The holiday season delivers a hefty chunk of annual retail sales. With fall around the corner, many retailers are wondering how this holiday season will be affected by the pandemic. Conventional wisdom suggests a weakened season, but this recession is far from conventional. As we’ve seen, it’s more of a series of micro-recessions and micro-recoveries. Another peculiarity of this downturn is the discrepancy between consumer spending and consumer sentiment. Whether that discrepancy persists or shrinks away will wield considerable influence over this holiday season.
The Consumer Spending Gap
According to a recent study by JPMorgan Chase, people who
have maintained employment through the pandemic have decreased their spending
by 10%. That is fairly typical behavior during a recession, since market
volatility and economic uncertainty normally amount to more conservative
The same study revealed that people who have been receiving
unemployment benefits have increased their spending by 10%. This is not common
during a recession, and is likely a function of the enhanced unemployment
benefits. A certain swath of the population has actually earned more with their
benefits than they did with their pre-pandemic jobs.
Whether or not you think that’s the correct way to structure
unemployment benefits, the fact is that this segment of the population has
driven the bulk of the consumer spending rebound during the pandemic. With the
majority of the one-off stimulus payments utilized for savings, retailers have
grown dependent on those enhanced weekly benefits.
Consumer Confidence Is Down
Spending in July and August was strong, stronger year over
year than last summer, but consumer confidence over that same period of time
was low. It may seem counterintuitive, since the former normally follows the
latter, but as we already know, the pandemic has created unique
It appears that much of that was “catch-up spending.” The
supply chain was seriously disrupted, causing extended delays, especially for
big-ticket items like stoves, refrigerators or washing machines. As the economy
opened up, and manufacturing and the supply chain somewhat recovered, we saw a
lot of delayed purchases.
The question becomes how much of that spending is temporary
and how much of it is related to changing behaviors, such as home improvement
investments to accommodate long-term work-from-home situations. If that
spending is not shored up by consumer confidence, we’ve historically seen
spending in parallel scenarios taper off.
We’ve been tracking a potential midsummer inflection point
around the lapsing of enhanced unemployment benefits. Though Congress has not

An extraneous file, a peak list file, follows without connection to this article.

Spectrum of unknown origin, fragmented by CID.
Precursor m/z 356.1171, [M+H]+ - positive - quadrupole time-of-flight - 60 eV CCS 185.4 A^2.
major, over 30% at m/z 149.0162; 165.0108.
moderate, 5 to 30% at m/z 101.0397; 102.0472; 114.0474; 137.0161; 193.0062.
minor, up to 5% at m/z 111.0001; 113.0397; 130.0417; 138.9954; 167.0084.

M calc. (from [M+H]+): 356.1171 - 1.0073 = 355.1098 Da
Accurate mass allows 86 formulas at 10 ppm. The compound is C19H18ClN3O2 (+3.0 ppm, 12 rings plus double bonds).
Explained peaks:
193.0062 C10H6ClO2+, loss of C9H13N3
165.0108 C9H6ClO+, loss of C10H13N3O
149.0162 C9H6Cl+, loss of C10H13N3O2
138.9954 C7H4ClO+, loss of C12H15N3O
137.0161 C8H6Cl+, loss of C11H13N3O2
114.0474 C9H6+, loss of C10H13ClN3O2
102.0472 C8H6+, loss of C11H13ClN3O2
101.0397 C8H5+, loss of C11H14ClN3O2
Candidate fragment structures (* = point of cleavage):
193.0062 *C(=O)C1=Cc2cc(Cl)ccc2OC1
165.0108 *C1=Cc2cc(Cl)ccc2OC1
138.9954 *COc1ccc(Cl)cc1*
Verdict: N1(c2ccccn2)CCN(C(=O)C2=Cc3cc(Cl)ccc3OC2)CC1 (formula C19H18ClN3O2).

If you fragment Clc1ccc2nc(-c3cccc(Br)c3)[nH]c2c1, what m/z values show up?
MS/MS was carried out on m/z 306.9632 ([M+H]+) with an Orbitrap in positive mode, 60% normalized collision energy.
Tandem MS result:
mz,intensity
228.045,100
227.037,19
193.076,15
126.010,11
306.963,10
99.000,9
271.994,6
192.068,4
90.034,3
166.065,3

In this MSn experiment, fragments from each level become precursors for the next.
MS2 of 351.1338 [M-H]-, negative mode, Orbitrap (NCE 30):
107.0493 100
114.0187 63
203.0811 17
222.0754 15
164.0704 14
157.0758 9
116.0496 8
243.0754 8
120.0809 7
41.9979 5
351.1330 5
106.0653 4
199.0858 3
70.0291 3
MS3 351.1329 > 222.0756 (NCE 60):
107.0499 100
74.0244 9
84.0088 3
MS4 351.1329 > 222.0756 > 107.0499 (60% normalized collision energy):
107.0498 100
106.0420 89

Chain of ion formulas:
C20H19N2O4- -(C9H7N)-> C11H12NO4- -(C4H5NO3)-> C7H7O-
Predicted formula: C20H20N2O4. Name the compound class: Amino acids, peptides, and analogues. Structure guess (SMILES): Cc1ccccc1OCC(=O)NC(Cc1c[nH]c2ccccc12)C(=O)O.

yet agreed on an extension, the President signed an executive order, which will
serve as a reduced, temporary measure. While this may be a bit of a stopgap, it
also adds to already high levels of uncertainty, which will serve to deflate
We would also be remiss not to mention the upcoming
presidential election, which historically has sapped consumer confidence in the
months leading up to voting. Add to that the pandemic, of course, and
widespread social unrest, which ups the stakes for this election.
Certain Categories Will Hog Spending
As I alluded to, this is a recession made up of
micro-recessions and micro-recoveries, which can be segmented by geography and
by industries. This downturn has altered consumer behaviors, which has forced
some industries to reorganize. This has created winners and losers.
For example, consider how the restaurant industry flailed,
with many shuttering while those that remain struggle at limited capacity. By
contrast, grocery demand has skyrocketed, prompting grocery retail stores to
restructure and find new opportunities, as with delivery and pickup.
Heading into the retail season, there will be some
categories that plummet while others attract the majority of the spending. Some
possible winners include home goods, electronics and physical goods.
What To Look For
Over the next few months, retailers should monitor consumer
spending, consumer confidence and standout consumer segments. The linchpin
could be what Congress does with extended benefits. If they restore the
previous enhanced benefits, consumer spending will surely get a shot in the
We would do well, however, to remember that any spending
will be in the face of increased uncertainty. Normal elections cause uncertainty.
This one is taking place smack-dab in the middle of a global pandemic that will
force many voters to cast ballots in new and uncomfortable ways. Absentee
ballots could delay the result, which would pile onto the uncertainty.
In other words, there could be some retail segments that perform well this holiday season, but temper your projections with some caution.
Andrew Duguay is Chief Economist at Prevedere, a
predictive analytics company that provides business leaders with real-time
insight into their company’s future performance. His commentary and expertise
have been featured by NPR, Forbes, Reuters, CNBC and other publications.